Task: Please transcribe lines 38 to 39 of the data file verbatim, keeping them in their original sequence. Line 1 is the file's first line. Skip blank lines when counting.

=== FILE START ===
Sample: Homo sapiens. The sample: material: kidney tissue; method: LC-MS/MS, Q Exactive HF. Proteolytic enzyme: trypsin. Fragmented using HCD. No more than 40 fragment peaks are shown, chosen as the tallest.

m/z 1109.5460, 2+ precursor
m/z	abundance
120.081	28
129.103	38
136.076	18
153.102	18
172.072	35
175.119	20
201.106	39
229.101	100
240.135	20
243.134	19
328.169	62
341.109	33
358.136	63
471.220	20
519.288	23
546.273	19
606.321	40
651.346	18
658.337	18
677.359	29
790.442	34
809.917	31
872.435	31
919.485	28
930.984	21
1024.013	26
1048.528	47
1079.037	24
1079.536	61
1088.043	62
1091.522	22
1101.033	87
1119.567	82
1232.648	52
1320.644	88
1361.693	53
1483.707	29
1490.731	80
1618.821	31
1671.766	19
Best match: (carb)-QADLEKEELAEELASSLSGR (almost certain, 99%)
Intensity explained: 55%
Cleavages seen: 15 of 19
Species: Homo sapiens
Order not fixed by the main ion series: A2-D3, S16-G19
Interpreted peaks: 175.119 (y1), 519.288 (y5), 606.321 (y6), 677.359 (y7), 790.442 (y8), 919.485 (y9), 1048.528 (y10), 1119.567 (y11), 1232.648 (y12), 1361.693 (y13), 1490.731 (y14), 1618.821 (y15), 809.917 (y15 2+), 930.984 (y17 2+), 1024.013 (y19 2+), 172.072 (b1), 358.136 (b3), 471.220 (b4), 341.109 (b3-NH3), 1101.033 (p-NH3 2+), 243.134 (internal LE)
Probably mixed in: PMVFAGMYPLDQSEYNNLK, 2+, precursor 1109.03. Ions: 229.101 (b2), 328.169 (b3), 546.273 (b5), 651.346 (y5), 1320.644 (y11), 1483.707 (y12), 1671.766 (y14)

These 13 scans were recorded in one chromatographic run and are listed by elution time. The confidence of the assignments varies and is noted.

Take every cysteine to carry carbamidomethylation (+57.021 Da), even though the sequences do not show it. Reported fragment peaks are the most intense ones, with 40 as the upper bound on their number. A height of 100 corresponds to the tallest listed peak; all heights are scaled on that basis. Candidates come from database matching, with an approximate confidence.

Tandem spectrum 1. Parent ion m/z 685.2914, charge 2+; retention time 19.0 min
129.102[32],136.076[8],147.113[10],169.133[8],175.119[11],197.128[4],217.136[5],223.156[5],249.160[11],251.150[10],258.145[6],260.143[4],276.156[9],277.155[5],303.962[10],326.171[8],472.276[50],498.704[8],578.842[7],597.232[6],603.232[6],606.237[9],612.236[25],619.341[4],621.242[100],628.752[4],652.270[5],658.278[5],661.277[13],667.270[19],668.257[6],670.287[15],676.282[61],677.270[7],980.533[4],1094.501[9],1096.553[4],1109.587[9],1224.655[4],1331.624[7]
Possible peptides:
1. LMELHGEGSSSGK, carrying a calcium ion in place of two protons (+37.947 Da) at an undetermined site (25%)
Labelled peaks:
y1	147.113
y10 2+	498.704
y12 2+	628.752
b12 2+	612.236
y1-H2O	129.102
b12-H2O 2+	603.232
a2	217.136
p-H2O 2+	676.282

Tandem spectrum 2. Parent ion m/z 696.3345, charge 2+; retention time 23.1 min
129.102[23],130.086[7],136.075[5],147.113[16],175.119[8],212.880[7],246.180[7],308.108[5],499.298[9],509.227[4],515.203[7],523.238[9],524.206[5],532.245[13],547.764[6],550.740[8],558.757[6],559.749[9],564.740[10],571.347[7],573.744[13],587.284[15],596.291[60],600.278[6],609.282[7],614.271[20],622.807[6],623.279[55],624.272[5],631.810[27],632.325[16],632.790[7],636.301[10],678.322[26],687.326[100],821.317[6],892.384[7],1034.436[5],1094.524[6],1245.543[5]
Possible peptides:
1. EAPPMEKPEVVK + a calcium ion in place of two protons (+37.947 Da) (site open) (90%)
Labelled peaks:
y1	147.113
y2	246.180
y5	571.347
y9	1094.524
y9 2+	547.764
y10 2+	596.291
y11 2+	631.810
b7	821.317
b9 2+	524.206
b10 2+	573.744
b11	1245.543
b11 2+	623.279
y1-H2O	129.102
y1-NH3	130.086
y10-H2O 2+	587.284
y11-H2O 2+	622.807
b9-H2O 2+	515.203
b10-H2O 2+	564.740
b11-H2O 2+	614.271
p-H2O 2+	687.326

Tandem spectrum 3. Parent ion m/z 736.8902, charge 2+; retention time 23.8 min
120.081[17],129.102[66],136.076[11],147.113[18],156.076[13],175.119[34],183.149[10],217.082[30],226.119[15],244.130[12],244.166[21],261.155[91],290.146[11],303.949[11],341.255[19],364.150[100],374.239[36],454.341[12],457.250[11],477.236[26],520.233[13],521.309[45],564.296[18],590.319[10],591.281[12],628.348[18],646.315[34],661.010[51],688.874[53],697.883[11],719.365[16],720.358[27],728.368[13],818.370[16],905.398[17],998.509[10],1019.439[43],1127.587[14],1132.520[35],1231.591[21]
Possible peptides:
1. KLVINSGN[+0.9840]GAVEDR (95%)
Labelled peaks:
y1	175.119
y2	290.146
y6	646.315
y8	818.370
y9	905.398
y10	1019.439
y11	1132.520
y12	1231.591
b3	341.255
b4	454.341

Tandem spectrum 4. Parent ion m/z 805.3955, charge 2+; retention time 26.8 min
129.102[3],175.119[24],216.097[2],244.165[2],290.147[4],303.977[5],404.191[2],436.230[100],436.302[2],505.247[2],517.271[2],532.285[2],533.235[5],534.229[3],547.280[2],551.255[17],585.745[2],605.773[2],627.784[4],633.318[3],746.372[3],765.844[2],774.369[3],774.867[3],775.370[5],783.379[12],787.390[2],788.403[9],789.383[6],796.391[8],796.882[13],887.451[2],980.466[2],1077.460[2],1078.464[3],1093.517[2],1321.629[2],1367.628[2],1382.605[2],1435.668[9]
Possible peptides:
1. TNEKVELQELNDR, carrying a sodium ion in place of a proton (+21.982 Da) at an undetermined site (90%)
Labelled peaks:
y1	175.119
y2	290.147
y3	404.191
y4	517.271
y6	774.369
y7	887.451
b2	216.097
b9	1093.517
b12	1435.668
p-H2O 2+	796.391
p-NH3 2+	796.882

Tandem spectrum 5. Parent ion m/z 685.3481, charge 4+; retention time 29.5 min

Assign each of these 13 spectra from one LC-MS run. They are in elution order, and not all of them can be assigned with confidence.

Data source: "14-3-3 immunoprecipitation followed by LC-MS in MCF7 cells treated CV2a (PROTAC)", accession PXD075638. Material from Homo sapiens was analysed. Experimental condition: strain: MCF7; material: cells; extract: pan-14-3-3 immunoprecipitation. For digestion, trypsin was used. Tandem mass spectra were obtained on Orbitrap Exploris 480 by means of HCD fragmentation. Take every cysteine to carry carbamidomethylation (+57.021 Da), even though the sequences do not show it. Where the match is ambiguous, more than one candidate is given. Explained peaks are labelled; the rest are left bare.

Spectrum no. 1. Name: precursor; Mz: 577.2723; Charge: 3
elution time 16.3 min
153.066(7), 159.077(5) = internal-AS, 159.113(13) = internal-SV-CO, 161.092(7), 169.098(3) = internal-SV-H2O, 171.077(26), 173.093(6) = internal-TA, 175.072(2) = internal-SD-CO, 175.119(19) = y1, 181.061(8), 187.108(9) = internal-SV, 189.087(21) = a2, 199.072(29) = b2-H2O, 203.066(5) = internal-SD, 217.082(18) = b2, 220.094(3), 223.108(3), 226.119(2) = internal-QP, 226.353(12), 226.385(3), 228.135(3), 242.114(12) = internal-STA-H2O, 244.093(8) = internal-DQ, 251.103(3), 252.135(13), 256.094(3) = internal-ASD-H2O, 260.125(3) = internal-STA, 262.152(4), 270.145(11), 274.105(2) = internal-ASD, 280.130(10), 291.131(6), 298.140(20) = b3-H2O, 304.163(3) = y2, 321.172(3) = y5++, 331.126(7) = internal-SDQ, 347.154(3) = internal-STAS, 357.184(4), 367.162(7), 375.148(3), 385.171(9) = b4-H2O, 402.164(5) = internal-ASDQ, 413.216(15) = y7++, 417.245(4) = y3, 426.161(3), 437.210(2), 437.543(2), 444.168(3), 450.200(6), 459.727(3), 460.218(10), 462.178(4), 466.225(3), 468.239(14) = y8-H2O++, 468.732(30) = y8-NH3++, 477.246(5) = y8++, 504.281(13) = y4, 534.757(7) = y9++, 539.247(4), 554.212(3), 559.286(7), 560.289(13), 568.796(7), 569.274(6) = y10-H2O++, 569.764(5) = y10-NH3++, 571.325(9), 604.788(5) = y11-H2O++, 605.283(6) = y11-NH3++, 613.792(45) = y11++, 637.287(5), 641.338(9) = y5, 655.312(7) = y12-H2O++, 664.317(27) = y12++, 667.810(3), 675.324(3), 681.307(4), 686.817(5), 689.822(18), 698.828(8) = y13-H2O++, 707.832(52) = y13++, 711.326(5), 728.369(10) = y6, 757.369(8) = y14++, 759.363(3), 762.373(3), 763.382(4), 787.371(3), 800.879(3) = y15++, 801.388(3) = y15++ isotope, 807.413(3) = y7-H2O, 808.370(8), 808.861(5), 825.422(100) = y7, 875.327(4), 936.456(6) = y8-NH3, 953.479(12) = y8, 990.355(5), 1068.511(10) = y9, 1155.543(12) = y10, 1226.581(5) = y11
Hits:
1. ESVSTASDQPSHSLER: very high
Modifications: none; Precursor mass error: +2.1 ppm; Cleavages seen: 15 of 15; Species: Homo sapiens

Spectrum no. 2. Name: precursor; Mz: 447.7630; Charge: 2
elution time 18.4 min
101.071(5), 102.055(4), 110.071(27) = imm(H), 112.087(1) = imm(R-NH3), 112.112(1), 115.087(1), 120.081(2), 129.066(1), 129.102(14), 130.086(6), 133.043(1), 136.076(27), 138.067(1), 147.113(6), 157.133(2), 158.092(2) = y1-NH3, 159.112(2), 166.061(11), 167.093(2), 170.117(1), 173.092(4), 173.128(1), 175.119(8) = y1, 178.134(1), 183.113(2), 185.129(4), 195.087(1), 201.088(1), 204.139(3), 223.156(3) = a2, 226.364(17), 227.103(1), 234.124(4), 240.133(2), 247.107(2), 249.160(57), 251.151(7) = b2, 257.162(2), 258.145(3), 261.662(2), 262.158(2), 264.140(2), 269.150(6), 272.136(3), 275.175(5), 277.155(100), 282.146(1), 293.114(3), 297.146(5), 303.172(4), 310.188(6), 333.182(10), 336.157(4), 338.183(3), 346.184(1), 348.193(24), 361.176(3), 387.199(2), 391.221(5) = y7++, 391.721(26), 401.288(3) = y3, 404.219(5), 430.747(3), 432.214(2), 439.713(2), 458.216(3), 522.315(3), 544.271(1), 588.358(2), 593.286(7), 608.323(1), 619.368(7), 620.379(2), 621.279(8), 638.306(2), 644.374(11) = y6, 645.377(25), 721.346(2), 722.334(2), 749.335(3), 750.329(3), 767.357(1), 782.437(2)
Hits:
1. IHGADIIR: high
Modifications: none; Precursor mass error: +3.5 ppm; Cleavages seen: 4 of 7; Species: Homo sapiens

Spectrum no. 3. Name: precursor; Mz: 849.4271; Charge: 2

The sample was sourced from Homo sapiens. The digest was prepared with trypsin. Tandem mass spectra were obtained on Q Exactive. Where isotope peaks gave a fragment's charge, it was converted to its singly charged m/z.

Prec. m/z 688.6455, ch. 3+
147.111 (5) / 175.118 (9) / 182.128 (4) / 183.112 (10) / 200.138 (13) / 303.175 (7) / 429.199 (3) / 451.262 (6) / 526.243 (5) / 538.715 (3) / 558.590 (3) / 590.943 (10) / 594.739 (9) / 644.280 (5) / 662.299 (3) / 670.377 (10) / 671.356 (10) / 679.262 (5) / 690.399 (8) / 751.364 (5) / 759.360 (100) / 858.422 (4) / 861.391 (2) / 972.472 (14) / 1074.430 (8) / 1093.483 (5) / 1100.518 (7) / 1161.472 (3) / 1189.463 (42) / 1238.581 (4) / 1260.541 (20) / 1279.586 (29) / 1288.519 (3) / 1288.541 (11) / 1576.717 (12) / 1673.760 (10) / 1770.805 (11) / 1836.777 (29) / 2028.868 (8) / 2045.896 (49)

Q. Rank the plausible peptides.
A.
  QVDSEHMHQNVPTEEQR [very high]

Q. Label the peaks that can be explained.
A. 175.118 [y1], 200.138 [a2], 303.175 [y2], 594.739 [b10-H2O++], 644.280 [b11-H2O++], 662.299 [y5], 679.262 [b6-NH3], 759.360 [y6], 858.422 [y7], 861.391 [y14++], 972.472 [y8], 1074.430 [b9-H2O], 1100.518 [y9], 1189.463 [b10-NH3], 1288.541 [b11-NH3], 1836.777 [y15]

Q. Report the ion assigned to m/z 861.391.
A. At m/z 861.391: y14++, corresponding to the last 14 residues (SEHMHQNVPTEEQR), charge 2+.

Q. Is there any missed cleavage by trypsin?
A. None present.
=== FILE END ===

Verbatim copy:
1320.644	88
1361.693	53